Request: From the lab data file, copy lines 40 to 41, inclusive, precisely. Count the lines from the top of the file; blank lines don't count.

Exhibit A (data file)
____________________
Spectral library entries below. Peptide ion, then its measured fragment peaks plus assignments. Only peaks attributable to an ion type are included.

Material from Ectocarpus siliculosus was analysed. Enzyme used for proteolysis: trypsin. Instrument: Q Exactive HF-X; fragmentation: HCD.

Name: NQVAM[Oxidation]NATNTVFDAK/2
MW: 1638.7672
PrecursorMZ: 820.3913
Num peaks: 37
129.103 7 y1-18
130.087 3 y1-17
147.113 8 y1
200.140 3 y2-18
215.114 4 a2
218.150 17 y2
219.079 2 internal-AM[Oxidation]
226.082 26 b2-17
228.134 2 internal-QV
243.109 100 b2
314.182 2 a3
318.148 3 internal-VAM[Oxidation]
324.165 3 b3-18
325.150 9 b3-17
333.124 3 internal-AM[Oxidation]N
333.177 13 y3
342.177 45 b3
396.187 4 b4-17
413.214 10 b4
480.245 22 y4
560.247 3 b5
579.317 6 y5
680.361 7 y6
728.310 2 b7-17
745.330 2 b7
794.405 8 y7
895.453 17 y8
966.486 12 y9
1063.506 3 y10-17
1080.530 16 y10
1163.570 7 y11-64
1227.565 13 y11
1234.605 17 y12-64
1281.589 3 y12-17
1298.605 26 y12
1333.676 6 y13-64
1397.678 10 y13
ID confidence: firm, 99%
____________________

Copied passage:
1281.589 3 y12-17
1298.605 26 y12